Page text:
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- March 14, 2012 -

Green Supply Chain News: Henkel Commits to Reducing its Environmental Impact per Unit by One-Third by 2030

 

Factor 3 Program Sets Ambitious Goals, Says it Plans to Decouple Quality of Life from Resource Consumption

 
By The Green Supply Chain Editorial Staff

 
The Green Supply
Chain Says:

Henkel says one focusis on "multi-use systems wherever possible in the form of re-usable transport containers, pallets, and secondary packaging" for industrial customers.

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Consumer and industrial products maker Henkel, a German company with significant presence in the US and around the globe, has just released its latest sustainability report, and announced an ambitious new Sustainability Strategy for 2030 that aims to triple the company's production and resource efficiency over the next two decades.

Henkel, maker of well known brands such as Loctite, Purex, Dial, Right Guard and more, said "that means either delivering three times more value with the same environmental footprint, or reducing the footprint to one third while providing the same value."

It added that "This requires us to pioneer new solutions, adjust our strategies and challenge the way we run our businesses and operations."

The company has titled this effort internally as 'Factor 3."

To get there, Henkel will develop a series of shorter-term five year targets, with the current one setting a goal of a 30% increase in efficiency. The company said it will focus on its own operations first, but will turn its attention to suppliers and other supply chain partners soon after.

With manufacturing operations in 56 countries, coordinating this massive effort will be a real challenge. The value chain areas for the program are: raw materials use and sourcing; production; distribution; consumer use; and disposal of the product at end of life.

For example, in the "use" area, Henkel says it "concentrates on developing products that enable the efficient use of resources such as energy and water." For "disposal," it says the focus is on "reducing the volume of packaging and the amount of material used," for home consumers, and on "multi-use systems wherever possible in the form of re-usable transport containers, pallets, and secondary packaging" for industrial customers.

In turn, there are also six focal areas that run across each of those steps in the value chain. Prior to this year, there were five areas of focus: social progress, energy and climate, material and waste, water and waste water, and safety and health. This year, a sixth focal area - performance - was added, which seems to mean a greater focus on actually achieving its objectives.

Interestingly, as shown in the graphic below, Henkel now groups these six focal areas into two dimensions: (1) delivering more value, and doing so (2) across a reduced environmental footprint.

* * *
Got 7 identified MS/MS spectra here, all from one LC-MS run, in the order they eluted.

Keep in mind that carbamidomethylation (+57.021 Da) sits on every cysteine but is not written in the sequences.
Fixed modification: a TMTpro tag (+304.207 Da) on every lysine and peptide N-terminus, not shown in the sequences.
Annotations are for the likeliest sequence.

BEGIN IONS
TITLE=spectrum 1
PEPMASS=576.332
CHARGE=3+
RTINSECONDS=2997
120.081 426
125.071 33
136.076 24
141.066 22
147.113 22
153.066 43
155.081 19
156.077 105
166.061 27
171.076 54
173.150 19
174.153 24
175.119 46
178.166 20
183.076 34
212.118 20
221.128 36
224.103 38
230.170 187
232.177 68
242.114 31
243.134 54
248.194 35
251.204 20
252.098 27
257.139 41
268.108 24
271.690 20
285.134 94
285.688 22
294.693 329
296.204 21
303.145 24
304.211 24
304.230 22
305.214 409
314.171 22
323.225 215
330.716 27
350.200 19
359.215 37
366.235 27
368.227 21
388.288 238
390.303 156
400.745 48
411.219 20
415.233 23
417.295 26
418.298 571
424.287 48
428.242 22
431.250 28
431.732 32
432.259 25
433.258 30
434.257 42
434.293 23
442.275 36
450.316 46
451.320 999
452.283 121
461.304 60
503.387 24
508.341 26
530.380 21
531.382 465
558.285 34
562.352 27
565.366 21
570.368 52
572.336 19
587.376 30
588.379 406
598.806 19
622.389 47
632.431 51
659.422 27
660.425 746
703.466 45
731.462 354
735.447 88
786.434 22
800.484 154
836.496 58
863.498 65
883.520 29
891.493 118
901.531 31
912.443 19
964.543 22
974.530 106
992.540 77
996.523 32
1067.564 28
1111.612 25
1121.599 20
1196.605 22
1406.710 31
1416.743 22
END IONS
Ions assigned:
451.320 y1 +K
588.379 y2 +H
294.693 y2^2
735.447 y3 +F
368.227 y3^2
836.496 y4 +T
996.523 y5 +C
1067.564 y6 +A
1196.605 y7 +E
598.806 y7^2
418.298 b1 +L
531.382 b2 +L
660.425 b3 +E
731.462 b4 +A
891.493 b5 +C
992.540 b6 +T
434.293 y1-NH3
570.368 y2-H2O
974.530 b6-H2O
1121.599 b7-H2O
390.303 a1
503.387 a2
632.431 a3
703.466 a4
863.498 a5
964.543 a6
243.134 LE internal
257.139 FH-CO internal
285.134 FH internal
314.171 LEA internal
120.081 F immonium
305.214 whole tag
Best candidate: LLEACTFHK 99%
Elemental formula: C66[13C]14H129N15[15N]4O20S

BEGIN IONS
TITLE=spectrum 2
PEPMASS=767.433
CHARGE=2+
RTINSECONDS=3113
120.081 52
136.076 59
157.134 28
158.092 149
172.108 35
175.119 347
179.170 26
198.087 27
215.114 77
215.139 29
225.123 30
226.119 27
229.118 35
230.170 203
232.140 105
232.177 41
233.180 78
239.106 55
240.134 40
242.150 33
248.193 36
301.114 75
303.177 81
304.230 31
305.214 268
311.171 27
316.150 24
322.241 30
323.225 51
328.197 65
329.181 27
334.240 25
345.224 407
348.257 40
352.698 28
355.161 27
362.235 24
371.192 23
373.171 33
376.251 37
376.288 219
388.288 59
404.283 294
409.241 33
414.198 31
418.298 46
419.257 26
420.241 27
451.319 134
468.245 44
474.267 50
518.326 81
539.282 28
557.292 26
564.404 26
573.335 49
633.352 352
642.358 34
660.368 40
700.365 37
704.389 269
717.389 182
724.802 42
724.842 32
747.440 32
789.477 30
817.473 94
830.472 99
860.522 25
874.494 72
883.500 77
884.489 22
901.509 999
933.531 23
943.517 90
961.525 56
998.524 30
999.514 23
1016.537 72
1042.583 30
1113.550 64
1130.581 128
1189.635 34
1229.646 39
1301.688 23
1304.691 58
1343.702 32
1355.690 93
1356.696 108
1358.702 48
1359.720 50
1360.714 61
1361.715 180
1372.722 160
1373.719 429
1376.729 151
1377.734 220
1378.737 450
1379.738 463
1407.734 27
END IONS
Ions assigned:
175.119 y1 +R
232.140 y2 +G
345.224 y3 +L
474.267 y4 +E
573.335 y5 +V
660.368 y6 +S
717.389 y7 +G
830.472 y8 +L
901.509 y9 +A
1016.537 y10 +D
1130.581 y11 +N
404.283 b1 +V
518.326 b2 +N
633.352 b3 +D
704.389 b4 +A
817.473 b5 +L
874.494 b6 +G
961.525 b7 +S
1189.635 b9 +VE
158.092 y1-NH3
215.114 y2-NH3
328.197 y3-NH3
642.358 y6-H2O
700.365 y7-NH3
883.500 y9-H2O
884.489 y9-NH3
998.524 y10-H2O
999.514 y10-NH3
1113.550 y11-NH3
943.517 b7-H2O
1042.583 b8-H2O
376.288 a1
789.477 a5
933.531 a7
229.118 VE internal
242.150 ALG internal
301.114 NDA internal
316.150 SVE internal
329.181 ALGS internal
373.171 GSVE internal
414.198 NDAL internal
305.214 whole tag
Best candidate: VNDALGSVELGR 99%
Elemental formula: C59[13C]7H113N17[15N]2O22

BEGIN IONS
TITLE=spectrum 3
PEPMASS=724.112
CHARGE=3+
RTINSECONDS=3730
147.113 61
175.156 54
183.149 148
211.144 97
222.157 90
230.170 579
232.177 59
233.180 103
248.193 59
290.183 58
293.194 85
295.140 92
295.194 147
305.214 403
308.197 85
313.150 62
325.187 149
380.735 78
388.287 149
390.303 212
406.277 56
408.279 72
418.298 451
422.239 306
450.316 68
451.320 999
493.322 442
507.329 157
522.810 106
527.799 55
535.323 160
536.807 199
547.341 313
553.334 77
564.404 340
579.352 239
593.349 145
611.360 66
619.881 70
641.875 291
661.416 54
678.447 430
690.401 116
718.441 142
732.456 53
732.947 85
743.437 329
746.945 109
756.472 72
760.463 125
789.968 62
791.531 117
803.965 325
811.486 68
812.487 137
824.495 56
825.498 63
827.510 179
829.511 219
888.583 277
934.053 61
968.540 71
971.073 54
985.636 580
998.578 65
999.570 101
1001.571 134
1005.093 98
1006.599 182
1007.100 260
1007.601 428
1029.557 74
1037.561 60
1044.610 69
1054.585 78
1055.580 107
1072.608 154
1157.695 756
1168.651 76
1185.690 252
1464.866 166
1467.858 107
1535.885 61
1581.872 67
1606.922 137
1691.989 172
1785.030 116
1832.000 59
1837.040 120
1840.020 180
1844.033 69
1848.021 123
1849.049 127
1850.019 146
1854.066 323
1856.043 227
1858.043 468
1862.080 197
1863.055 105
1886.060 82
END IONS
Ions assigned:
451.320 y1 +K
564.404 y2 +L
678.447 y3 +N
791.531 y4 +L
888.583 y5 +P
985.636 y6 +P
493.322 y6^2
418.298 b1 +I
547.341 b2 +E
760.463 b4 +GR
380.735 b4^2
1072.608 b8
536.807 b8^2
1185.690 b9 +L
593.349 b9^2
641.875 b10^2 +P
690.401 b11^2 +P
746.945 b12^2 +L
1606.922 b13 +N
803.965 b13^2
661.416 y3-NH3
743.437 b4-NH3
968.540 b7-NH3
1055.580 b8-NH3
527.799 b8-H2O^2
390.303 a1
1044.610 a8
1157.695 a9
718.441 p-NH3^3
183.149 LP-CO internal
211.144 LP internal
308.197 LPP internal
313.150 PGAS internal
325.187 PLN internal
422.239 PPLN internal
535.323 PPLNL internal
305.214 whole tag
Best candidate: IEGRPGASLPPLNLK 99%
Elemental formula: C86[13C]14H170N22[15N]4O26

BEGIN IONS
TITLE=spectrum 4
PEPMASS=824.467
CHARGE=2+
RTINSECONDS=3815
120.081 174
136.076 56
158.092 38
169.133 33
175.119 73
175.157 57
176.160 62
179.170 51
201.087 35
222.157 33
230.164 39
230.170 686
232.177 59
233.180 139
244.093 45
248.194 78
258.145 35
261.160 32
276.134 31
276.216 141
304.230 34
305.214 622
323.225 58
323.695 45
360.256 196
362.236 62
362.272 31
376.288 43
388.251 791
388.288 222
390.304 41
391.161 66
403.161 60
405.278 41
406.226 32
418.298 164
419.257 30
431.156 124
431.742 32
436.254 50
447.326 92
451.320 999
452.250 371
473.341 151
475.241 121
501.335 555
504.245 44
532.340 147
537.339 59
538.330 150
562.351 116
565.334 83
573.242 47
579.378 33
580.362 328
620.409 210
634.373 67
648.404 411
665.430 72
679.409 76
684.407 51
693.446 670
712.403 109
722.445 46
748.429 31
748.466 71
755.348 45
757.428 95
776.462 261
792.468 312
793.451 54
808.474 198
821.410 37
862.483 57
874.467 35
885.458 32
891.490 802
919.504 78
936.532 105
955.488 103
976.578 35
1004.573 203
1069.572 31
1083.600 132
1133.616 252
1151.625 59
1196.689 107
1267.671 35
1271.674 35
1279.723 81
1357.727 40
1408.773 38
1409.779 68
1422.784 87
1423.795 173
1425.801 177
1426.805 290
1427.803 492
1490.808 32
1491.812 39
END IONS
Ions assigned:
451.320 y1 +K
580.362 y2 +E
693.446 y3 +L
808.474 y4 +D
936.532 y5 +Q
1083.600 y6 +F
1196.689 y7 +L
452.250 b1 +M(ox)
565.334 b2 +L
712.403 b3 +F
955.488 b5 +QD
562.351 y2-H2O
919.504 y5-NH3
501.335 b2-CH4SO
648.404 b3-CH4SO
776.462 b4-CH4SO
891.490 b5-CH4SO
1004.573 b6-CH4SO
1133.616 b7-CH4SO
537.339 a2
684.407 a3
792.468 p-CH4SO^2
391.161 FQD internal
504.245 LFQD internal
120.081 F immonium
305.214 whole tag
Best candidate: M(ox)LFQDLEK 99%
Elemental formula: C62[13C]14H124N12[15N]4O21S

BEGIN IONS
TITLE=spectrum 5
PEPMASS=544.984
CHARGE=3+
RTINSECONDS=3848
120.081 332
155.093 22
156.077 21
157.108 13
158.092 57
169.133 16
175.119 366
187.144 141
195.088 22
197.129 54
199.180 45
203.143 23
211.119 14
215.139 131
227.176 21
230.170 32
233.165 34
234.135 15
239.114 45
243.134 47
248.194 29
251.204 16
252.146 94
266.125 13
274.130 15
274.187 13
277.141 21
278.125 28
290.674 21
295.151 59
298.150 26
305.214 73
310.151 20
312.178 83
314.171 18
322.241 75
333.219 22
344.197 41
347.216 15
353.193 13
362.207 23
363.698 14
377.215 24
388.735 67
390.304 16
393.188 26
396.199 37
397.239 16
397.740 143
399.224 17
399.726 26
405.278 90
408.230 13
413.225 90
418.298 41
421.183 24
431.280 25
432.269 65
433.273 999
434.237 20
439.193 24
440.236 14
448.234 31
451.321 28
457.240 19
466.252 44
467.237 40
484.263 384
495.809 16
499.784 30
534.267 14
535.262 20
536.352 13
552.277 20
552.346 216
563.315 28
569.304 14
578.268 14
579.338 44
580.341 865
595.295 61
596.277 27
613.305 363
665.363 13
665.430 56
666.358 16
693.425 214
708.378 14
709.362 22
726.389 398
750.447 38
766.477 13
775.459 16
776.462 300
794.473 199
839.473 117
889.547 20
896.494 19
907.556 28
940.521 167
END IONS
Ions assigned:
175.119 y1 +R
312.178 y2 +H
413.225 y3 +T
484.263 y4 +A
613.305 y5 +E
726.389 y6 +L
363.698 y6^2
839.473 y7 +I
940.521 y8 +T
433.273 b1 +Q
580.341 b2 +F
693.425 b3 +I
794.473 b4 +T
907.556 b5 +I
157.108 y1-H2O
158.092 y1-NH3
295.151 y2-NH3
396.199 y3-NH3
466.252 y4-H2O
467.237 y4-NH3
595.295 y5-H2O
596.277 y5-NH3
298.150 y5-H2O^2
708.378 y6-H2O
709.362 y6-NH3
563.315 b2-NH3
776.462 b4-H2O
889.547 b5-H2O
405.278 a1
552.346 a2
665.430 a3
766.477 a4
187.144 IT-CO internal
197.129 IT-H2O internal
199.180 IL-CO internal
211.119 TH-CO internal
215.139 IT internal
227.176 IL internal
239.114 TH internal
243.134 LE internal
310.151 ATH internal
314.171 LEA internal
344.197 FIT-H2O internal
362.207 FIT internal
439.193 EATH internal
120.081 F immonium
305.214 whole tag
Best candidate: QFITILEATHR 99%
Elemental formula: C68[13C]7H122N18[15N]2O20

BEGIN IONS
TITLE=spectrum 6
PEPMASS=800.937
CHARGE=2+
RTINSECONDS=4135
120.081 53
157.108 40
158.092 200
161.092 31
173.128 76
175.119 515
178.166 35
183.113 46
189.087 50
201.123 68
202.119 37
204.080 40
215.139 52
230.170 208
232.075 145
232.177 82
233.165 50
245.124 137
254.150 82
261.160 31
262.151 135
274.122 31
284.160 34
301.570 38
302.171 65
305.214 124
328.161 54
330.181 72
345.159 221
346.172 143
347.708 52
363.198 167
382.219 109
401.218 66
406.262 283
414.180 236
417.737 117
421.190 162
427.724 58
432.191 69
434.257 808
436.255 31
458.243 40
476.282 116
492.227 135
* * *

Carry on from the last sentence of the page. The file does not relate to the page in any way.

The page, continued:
Henkel Sustainability Focal Areas

 

 

In the climate area, for example, the interim five year goal is " A further 15 percent reduction in energy consumption – and the associated carbon dioxide emissions – per production unit by 2015 (base year 2010)."

Henkel also says it will make "Regular checks of our production sites to determine whether the use of renewable energy sources is ecologically and economically worthwhile." It also has a similar goal of another 15% reduction in water reduction per unit by 2015.

Henkel also says it is developing a new measuring system in order to assess the contributions each of its products make along the value chain and to quantify the progress achieved in every product category.

While the initial focus is primarily internal, as noted above, suppliers and other trading partners are also clearly on the radar screen.

" We will increase our efforts to support [suppliers and customers] with our products and expertise," Henkel says. "This includes encouraging suppliers to lower the impacts of the raw materials we source as well as enabling customers and consumers to reduce their environmental footprint."

And perhaps most interesting of all, Henkel says it will "work together with international initiatives and communities to decouple economic development and quality of life from using more and more resources."

Henkel has been at this game about as long as anyone, having published it first environmental report all the way back in 1992.

What is reaction to Henkel's Factor 3 program? Is that sort of improvement possible? Will companies run into a wall where making such progress starts to impact costs? Let us know your thoughts at the Feedback button below.


 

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